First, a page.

When something reaches age seventy-five, we equate that number with old. A car is considered an antique at the twenty-five year mark. Corningware came out with the blue, cornflower pattern in 1958. That would be considered ‘retro’. (I guess I’m considered retro too-1956 *tic*) In the 60’s, troll dolls became the craze. (I owned several of the little guys with wild, bright hair. I even had a plastic carrying case for them that opened up to look like a tiny cave house.) Vintage would be the correct term for things produced from the 60’s through the 70’s. The point is, the longer something has been around, the more frail and breakable we consider it to be. An old thing can’t stand up to very rough treatment. It isn’t as dependable. We feel that with regular use, the item will eventually give way and break. It will go to a shelf or drawer to collect dust and fond memories.
I come in contact almost every day with something that has been sitting in the same spot for seventy-five years. That ‘thing’ is not showing any sign of wear. It’s not dusty nor decrepit. It has no worn spots and no rust or decay. The opposite seems to be occurring. This ‘thing’ I spend so much time with is showing signs of youth. It digs its heels into the soil and remains fixed with ‘bulldog tenacity’. The darker its surroundings become, the brighter it shines. It provides an atmosphere where youth flourishes. People that come into contact with this ‘thing’ gain strength and momentum.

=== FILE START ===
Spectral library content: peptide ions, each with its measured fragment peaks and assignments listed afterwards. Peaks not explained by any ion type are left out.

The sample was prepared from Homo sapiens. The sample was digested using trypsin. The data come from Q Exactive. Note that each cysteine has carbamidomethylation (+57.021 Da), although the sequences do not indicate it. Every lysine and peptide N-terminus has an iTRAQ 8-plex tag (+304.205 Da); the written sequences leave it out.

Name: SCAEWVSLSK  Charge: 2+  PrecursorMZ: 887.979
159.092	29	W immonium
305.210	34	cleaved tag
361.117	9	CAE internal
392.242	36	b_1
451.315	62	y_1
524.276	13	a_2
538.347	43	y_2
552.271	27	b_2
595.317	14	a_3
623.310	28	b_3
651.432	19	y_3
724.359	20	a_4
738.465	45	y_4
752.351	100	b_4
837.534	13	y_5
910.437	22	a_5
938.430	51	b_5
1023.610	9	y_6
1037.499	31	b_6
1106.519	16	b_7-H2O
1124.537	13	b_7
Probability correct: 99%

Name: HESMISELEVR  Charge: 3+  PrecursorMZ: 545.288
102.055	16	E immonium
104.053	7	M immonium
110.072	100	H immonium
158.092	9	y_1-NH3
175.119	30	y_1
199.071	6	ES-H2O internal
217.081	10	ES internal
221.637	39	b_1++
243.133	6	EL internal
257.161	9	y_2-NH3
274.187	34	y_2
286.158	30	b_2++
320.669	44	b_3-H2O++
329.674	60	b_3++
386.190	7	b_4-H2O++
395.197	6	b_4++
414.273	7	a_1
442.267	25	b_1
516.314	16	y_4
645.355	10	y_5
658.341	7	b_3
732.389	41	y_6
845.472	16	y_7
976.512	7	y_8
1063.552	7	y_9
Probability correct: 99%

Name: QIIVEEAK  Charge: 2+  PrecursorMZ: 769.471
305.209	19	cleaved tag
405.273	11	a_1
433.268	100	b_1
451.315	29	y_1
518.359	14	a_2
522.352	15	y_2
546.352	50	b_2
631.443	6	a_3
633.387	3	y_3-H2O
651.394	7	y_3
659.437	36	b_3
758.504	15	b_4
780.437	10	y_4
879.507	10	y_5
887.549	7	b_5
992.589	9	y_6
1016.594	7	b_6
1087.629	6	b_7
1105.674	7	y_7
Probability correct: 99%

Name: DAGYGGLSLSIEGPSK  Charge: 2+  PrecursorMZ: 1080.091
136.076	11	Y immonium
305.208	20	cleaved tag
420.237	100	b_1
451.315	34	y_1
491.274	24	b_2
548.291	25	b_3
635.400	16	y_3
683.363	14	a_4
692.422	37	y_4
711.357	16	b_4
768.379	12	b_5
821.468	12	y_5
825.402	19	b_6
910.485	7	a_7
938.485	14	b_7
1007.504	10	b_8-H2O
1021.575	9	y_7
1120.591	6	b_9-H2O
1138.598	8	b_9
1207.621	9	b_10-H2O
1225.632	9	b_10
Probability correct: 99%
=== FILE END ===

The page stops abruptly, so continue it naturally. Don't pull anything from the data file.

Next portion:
Have you figured out that I’m writing about my place of employment? Olivet Nazarene University. Seventy-five years ago Herald of Holiness magazine published an article entitled, ‘Olivet College Purchases Property’. The article used encouraging words and phrases to describe the new campus: “good repair”, “well suited for our purposes”, “splendid chapel”, “gymnasium, a credit to any college or university”, “increased enrollment”, “strengthening its faculty”, “credit to our church”, “best equipped campus in our movement” and “splendid college property”. As I recently read this article, it occurred to me that the words used to describe our new campus seventy-five years ago were much more than encouraging–they were prophetic. Truly, those words could just as easily be describing today’s institution.
During seventy-five years in the Kankakee-land area, Olivet Nazarene University has not grown weary in producing ‘Education With a Christian Purpose’. Indeed, it becomes more vigorous and energetic with time. It casts a youthful glow that shines through the students and staff. Throughout this school year, we at Olivet will enjoy and celebrate seventy-five years on the Bourbonnais campus. We are seventy-five years young.